Sometimes being away from Casco Viejo is the best time to clarify exactly what makes it so special. There’s an old Yiddish saying, “to the worm in the horseradish, the world is horseradish,” which really just means, when you’re entranced in an environment for too long, your perspective on everything else kinda gets distorted. And so, being outside of Casco Viejo has a great way of recalibrating ones perception.
1. Casco Viejo is compact: Visiting other great cities of the world, one finds that the best of them are not spread out but tight and compact. Casco Viejo spans a peninsula about four blocks wide and ten blocks deep. So walking anywhere and everywhere is commonplace.
2. Casco Viejo is super, almost freakishly diverse: Everyone’s familiar with San Francisco’s beggars and Manhattan’s Wall Street elite and Atlanta’s artists and New Orleans’ musicians. But so rarely do you find such a cultural mish-mosh all in one place (literally, one building next to another) that caters to so many different types.
3. Casco Viejo has gumption: Character tells a lot not only about a neighborhood but about the people who live there. Facing a number of challenges – like the Cinta Costera Highway, terrible construction on the streets, garbage – Casco Viejo residents seem to band together and stand up for what’s right. In Panama protesting is a common thing, but Casco Viejo’s courage is one that’s not necessarily seen nor heard out in the street. It’s a deep-seeded sense of bravery and pride that acts as both glue and fuel.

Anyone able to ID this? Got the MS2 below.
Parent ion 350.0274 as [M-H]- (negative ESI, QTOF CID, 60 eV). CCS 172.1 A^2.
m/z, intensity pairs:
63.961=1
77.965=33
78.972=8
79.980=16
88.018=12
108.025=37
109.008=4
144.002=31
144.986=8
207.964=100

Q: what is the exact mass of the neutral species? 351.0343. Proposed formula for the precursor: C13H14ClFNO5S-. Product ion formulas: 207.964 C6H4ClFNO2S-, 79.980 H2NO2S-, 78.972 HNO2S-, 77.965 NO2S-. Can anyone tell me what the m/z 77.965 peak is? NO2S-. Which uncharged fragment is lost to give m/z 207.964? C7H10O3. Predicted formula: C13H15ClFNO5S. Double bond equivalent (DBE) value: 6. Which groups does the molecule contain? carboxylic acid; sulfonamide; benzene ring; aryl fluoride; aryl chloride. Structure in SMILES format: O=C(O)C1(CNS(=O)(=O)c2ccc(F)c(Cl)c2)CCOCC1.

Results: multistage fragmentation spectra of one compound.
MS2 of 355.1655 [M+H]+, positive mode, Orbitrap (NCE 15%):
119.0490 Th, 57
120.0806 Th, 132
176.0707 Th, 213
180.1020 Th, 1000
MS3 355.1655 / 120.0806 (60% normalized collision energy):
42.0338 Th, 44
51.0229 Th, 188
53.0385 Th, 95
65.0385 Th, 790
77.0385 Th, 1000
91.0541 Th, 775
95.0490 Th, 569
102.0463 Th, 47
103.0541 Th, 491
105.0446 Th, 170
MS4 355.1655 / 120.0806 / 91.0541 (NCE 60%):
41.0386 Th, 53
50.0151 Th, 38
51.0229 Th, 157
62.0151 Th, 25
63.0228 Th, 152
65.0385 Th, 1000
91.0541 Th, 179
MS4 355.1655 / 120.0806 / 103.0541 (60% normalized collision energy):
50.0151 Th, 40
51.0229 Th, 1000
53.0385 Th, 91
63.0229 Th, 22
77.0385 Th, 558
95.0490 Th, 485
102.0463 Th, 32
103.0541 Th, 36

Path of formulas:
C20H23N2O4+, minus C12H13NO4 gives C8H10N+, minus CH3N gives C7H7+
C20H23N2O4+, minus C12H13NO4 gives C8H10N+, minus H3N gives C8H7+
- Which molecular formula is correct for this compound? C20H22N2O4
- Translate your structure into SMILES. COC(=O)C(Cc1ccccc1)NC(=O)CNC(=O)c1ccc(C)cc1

4. Casco Viejo is not private: Whether you’re walking out the door or hanging your bathing suit on your porch, someone in Casco Viejo is always watching. A harkening back to the days of old-fashioned neighborhoods, gossip is a national pastime in Casco Viejo. Everyone is in everyone else’s business, for better or worse.
5. Casco Viejo breeds entitlement: Whether you arrived in the year 2000 when Casco Viejo was just beginning its revitalization or in 2010 when the growth was far underway, the neighborhood has an amazing way of embracing creative types and leaders and lovers. It’s hard not to feel like you’re part of something bigger – a movement, a trend, an evolution – when you stay for longer than a few months. Casco Viejo’s people tend to welcome newcomers and old-timers alike, and everyone (even guests who stay with us for a few days) feel like they’re part of something special.
These are only the first five items that popped into my head, and I could go on like this for days. The point is, our dynamic and unusual neighborhood plays to the tune of its own drum. Sometimes that’s a good thing, other times it’s bad. But it’s always persistent. Which, like an intriguing novel, makes it hard to put down.